Tuesday, August 27, 2013

The Chincoteague Pony

 Out in the ocean near the Chesapeake Bay lies two islands: the Assateague Island and the Chincoteague Island. Horses are believed to have roamed there since the 1700s, living off seaweed and cordgrass---forage that any domesticated would absolutely refuse to eat. Consequently, the ponies are very adapted to harsh environments, like theirs, and any who are not would not survive.

 No one knows for sure how the horses came to the Assateague. Some say that the swam to shore from a sinking Spanish ship; others claim the they are related to the Pottock Pony and were brought to the island as as pack horses during the 16th and 17th century. The most likely conclusion is that Virginians who settled the Chincoteague Island let the horses run free on the neighboring island. When they thought the horses were old enough for work, they would gather the ponies, brand them, break them, and set them to work. By the 18th century, this became  a regular annual event.

 It was only during the 1800s, however, that the roundup became popular among all the residents, becoming a festival that they anticipated all year round, and eventually turning into a tourist attraction, which brought in lots of money for local businesses. The Pony Penning Days, held the last Wednesday and Thursday of July, were officially started in 1909.

 During the 1920s, when two destructive struck the islands, the citizens founded the Chincoteague Volunteer Fire Company. However, they needed a way to keep the department afloat financially, so the Pony Penning Day festival soon became a money grab, and they were able to use the money raised to purchase equipment. From then on, they became in charge of the overseeing of the herd and its penning.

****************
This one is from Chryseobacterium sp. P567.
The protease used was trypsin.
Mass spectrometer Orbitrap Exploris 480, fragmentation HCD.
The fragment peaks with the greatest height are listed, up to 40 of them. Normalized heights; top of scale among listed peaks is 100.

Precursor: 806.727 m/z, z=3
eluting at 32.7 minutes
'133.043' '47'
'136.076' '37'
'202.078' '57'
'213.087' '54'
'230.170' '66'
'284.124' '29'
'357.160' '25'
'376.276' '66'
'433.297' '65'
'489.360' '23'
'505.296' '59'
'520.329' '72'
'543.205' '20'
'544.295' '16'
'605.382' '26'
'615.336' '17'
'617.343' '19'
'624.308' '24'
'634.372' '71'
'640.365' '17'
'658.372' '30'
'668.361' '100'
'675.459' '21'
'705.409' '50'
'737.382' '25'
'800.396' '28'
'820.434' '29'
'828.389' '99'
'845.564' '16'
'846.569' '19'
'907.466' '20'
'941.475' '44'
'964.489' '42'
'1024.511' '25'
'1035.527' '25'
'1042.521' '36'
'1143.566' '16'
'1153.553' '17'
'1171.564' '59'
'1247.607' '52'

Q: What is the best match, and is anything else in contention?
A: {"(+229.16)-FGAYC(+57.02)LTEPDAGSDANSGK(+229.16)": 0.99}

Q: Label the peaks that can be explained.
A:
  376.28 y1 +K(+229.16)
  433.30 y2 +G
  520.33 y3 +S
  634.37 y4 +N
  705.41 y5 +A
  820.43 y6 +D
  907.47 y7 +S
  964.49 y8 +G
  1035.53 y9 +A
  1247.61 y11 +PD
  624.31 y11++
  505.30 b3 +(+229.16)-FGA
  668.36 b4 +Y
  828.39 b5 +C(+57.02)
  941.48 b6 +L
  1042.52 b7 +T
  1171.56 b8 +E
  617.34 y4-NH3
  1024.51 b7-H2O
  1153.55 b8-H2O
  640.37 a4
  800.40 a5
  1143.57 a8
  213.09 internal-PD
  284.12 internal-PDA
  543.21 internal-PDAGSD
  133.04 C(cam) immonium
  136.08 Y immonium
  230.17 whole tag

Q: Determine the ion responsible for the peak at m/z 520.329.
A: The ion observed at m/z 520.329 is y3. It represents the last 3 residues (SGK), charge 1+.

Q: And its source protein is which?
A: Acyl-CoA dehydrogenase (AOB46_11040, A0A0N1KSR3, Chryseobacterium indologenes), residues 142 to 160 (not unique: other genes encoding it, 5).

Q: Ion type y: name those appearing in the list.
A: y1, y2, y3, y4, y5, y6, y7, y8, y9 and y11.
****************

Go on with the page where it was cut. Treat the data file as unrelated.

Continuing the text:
At the time the fire fighters had taken control of the penning, the Assateague Island(where the ponies lived) had been sold to a private citizen, so the celebration was moved to the Chincoteague. In 1925, the islanders decided that they would swim the ponies across the channel between to islands. Fourteen years later, they fire department released twenty Mustangs onto the herd's island to create genetic diversity, and then some Arabians a year later. The US Government purchased the Assateague Island in 1943, turning into a national park.

During the pony penning festival, the ponies are
herded from their home at Assateague and across
the channel between the two islands. Then, many
are separated and sold at the fair. credit
 Due to the influx of both Arabian and Mustang blood, Chincoteagues are genetically diverse, with some looking like and Arabian with a dished profile, others a Mustang with a broad forehead. Generally, they are stocky, compact, and sturdy, standing from 2 to 14.2 hands high. They come in every coat color available.

 Almost every horse-crazy boy and girl has read Misty of Chincoteague(who hasn't?), a classic novel by Marguerite Henry that describes in detail life on Chincoteague, particularly the Pony Penning aspect.  The picture above actually comes from the movie version.


  1. It was a really cool experience to see these ponies in person! If you ever get the chance, do it. Also, definitely had a plastic horse growing up named Misty, haha!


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